So excited to have the very first guest blogger for the "Best Practices for Language Learners" week post on this topic! Please welcome (and put your hands together in blog world style ;)), for Mrs. Castro from Mrs. Castro's Class...2nd Grade Spanglish Style.
Hello all, this is Mrs. Castro guest blogging on Krista’s blog, Second Grade Super kids. This is my first time guest blogging, so bear with me.
Vocabulary Building Through Shared Writing
When working with ELLS, building their vocabulary is one of our top concerns. This past year I found a way to unite our English vocabulary and writing in such a way that my kids were begging to do this activity every week! Seriously!
Each week we had 6 new English vocabulary words. Ours came from a vocabulary program. But you could use vocabulary from read alouds, a basal, and the content area…any vocabulary you want to introduce to your kids. I enjoyed our vocabulary program because it exposed my ELLs to words they might not otherwise get to experience. They felt like such smart kids when they could use “preposterous”, or “tremendous” in a sentence.
I introduced the vocabulary and we did different activities to familiarize ourselves with the terms. We liked those activities. But something was missing to make the vocabulary “stick” and “come to life” for my students. So, we began using our vocabulary words to write.
This was a shared writing activity – I functioned as the facilitator and secretary, but the students did most of the work. This was usually half way through the week – the kids were familiar with the words but were ready for more.
Here are some examples. The first two are early examples – pre brainstorming. They aren’t as good as the second two, when we began brainstorming and using our favorite characters instead of each other.
Materials – chart paper and different colored markers
Where – whole group area
· Sit as a group with chart paper and markers
· Review words quickly.
· Brainstorm – what could we write about with these words?
o Brainstorming is essential! At the beginning of the year we just leapt into the story without brainstorming. It was difficult to write a good story like this…and we decided brainstorming was essential to good writing – my kids figured that out!
o Did we want to write about each other? Did we want to continue our story from the previous week? Did we need to introduce new characters? What would happen?
o How could we use the words? We especially planned for the difficult words!
· Write. I was the secretary and facilitator. Students shared their ideas sentence by sentence, and we pieced the story together.
· We color coded our stories – one color for general words, another color for vocab words. If we included vocabulary words from previous stories; we gave them the vocab color.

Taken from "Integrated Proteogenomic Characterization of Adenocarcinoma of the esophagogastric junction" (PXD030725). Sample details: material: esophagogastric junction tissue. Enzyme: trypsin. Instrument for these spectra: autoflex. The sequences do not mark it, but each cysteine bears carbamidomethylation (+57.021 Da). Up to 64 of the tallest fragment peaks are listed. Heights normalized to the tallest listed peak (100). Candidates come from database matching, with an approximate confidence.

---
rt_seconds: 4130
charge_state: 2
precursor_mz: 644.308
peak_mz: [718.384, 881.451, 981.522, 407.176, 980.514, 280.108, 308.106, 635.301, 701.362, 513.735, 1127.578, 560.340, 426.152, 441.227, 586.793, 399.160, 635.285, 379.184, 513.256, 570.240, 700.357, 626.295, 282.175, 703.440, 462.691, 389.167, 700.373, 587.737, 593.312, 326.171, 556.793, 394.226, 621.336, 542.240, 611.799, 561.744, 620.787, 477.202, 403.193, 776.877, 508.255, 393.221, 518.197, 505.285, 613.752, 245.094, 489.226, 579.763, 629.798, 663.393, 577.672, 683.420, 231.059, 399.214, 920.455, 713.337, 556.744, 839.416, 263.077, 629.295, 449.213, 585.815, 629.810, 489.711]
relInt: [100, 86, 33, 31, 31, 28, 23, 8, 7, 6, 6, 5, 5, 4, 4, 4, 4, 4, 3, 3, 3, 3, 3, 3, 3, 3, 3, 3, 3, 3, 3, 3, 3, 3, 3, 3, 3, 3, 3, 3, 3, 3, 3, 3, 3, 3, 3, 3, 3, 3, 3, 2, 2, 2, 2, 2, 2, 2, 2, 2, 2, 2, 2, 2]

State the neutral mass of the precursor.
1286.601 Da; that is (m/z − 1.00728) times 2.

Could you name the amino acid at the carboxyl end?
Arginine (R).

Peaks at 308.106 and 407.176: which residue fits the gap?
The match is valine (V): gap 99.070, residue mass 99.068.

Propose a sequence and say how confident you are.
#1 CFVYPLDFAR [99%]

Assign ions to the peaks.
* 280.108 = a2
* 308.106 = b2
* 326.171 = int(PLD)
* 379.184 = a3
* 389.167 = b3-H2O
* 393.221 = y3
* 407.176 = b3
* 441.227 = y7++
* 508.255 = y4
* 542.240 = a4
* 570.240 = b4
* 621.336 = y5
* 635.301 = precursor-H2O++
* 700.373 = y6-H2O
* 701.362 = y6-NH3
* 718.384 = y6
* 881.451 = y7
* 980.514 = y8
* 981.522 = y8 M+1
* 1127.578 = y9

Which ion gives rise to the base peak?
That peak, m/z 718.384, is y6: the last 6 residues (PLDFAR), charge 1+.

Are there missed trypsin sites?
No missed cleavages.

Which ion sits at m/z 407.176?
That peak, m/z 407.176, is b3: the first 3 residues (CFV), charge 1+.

· Then we read the story together.
· If we still had time, students read the story in partners – I underlined the sentences with two different colors, one for each partner. (Fluency practice!)
· Then students would have a chance to read aloud to the class.
Originally we wrote about each other and wrote some silly stories. But I found the best stories were written about our most cherished characters from books. We wrote about Eula Square Cat, Ralph and his motorcycle, Splat the Cat, the Three Little Tamales, and more. We included our pets, and anything else that was meaningful at the time.
It was exciting to see how my students were able to imagine different fictional characters interacting. By modeling the writing process for my students and including them in the process, my kids showed huge gains in English writing. I hope that this sounds like a strategy that might work for your class! It was our favorite! Next year I plan to experiment by not only using the vocabulary words, but also purposefully modeling different writing traits, sentence patterns, style choices in addition to nonfiction writing.
I want to give you a freebie. This is my WIDA classroom template where you can keep track of all of your students’ ACCESS scores in one spot for each of the language domains. This is great for a bilingual classroom, or for resource teachers to provide to the teachers they support. The CAN-DO descriptors are modified to fit the document as well. Click the image to download.
If you’ve read this far, thank you! I’m excited to have had the chance to guest blog for the first time…especially on another bilingual teacher’s blog. This is my birthday week, so I’m going to shamelessly ask you to stop by my blog as a “bloggy” present to me. There you can find more on my bilingual primary classroom. I would love to connect with more bilingual teachers!
Click the image below to head on over.